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Dementia Symptoms: Episode 095

Ana González Seda on Early Dementia SymptomsOne in three people over the age of 65 in San Diego have dementia. Today we are talking about dementia symptoms.

Ana González Seda is the Program Director for the San Diego/Imperial Valley Chapter of the Alzheimer’s Association.  Her position is instrumental in providing face to face and online education and programming for caregivers, people living with Alzheimer’s Disease and other dementias. Ana has been working in the non- profit sector for leading health organizations in San Diego for over 15 years.

I asked Ana to come on the show to tell us about dementia symptoms. If you have a parent or loved one that gets diagnosed with Alzheimer’s, I  want you to know what to expect.

If you lose your keys, that is not a sign of dementia. But if you find them in the refrigerator, that could be a sign of dementia

What are the early signs and symptoms of Dementia?

  1. Memory Loss that disrupts daily life
  2. Challenges in planning or solving problems
  3. Difficulty completing familiar tasks at home, at work, or at leisure
  4. Confusion with time or place
  5. Trouble understanding visual images and spatial relationships
  6. New problems with words in speaking or writing
  7. Misplacing things and losing the ability to retrace steps
  8. Decreased or poor judgment
  9. Withdrawal from work or social activities
  10. Changes in mood and personality

If you would like a copy of our freebie, 10 Early Signs and Symptoms of Alzheimer’s, go to http://rockyourretirement.com/dementia this gives more detailed information on dementia symptoms.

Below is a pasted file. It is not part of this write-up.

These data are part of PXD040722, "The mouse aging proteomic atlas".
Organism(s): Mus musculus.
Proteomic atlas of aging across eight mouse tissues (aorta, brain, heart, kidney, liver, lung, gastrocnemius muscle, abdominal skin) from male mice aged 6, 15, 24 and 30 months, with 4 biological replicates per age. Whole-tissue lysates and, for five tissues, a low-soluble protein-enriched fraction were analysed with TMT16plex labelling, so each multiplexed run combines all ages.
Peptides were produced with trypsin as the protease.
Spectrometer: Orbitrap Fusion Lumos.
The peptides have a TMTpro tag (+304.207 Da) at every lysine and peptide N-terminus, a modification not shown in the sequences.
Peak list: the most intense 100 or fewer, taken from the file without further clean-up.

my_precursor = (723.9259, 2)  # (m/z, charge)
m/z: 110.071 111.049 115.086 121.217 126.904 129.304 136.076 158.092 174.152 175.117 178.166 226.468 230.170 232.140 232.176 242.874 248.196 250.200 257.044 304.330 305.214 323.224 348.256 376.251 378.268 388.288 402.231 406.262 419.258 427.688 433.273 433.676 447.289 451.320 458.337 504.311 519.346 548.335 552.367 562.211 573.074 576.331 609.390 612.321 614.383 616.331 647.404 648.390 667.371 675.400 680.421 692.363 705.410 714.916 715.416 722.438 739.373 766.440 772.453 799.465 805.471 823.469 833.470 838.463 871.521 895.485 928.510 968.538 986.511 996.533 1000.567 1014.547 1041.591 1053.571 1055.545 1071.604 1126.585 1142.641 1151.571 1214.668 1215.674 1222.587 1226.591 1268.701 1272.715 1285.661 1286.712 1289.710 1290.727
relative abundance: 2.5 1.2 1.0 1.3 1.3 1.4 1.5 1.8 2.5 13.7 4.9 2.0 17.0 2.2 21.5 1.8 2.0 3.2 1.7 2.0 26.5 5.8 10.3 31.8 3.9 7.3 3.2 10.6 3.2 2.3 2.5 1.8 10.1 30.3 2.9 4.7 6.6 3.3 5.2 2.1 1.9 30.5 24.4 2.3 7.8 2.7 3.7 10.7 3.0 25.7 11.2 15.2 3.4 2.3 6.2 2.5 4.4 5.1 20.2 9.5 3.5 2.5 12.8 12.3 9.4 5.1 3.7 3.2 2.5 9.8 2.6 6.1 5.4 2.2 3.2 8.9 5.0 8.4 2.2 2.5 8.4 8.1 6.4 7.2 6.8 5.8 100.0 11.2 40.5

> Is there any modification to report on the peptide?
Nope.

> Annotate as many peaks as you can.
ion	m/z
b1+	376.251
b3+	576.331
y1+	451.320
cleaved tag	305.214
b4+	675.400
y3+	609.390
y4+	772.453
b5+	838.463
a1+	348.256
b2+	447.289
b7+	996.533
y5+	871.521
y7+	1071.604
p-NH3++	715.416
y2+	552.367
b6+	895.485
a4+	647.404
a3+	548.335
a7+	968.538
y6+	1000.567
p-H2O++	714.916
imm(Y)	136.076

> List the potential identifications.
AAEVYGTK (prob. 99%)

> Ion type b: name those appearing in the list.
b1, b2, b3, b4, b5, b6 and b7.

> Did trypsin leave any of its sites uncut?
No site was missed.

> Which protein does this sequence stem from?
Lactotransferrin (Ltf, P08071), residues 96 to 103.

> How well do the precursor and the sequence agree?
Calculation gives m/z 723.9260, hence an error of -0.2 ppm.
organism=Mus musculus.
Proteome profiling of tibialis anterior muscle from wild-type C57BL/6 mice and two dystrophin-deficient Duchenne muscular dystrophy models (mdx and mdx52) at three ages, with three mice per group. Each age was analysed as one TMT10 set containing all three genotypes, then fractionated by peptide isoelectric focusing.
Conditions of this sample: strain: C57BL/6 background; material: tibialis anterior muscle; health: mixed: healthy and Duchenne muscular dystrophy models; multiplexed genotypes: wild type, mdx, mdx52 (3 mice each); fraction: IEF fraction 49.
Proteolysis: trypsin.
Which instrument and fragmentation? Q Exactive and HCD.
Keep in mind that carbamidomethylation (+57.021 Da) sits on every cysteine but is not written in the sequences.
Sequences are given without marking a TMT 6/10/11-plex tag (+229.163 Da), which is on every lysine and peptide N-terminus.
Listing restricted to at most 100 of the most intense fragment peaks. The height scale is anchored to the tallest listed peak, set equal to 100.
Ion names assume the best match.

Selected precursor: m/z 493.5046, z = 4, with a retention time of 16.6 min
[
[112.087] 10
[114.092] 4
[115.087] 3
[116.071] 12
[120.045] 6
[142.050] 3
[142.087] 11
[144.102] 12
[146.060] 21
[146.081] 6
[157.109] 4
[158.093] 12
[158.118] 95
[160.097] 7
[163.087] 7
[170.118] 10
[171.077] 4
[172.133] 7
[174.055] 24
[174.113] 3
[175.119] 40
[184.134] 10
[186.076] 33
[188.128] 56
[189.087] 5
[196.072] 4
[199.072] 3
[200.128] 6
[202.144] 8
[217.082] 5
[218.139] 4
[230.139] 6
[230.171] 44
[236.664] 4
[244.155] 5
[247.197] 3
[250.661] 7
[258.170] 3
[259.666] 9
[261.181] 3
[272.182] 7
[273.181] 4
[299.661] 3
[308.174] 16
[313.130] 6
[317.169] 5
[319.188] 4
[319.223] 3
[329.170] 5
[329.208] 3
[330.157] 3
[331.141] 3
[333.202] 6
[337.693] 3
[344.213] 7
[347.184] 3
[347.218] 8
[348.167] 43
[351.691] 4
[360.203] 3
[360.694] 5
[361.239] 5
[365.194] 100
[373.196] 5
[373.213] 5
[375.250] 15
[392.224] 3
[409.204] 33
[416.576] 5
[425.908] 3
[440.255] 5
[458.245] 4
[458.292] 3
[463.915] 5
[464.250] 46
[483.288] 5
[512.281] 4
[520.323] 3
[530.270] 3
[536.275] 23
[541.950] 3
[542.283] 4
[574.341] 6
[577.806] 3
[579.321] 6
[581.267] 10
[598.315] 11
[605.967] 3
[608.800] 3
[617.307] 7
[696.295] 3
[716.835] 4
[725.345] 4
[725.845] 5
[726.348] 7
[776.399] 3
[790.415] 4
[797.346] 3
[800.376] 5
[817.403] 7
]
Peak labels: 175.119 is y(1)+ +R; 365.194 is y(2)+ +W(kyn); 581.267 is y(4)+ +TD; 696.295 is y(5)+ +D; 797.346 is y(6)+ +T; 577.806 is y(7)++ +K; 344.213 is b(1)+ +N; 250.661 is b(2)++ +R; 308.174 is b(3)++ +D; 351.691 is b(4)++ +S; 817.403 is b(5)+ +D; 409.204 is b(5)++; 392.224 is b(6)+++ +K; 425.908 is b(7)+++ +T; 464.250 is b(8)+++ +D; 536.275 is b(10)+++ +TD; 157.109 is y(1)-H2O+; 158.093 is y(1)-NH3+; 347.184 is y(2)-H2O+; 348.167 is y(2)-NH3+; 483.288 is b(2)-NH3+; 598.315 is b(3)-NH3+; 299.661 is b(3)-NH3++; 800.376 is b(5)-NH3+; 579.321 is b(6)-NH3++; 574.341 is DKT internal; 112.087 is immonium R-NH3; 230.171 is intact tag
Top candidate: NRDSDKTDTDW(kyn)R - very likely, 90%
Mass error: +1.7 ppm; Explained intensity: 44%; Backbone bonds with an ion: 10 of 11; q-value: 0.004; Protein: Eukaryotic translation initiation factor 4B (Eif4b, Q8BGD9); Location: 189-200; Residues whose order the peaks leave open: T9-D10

Contact information:  alz.org  * 800-272-3900- Master level consultants with extensive training regarding dementia. They can help with short term and long term planning.

If you are interested in learning more about Trial Match go to alz.org/trialmatch

This post about retirement and Retirement Lifestyle first appeared on http://RockYourRetirement.com

Avoid an Unhappy Retirement: Episode 094

Hank Coleman on how to avoid an unhappy retirementI interviewed Hank Coleman on how we can avoid an unhappy retirement

Hank Coleman founded several popular personal finance websites such as Money Q&A, Own The Dollar, Military Money Might, The Dividend Pig, and many others.  He is a freelance writer. Hank focuses on personal finance topics such as savings, investing, retirement, and many other money topics. I asked Hank to come on the show to talk about his parents and how much they hated the reality of retirement.

It’s never too early to plan for retirement

Hank has never spoken with his parents about their retirement, however, as an only child, who visits often, he can see that their retirement isn’t as amazing as they thought it would be. His parents had a grandiose idea of what retirement would be like, but when reality set in, it wasn’t as good as the dream they envisioned.  I talk with him about his parents’ retirement over the past 10 years and what he thinks went wrong. For Hank, it was heartbreaking to watch.

So what are Hank’s tips on how to avoid an unhappy retirement?

  1. Make sure your spouse knows your retirement dream. Many husbands and wives don’t talk to each other about what they want to do during retirement. Maybe they don’t want to do anything at all. Having a successful retirement starts with communication.
  2. If you can, plan a mini-retirement before you retire. Hank recommends taking a few weeks off and act like you’re retired. Have you ever dreamt of writing a book during retirement? You may want to consider taking your idea for a spin. You’ll never know if you have what it takes to live the retirement of your dreams unless you try it out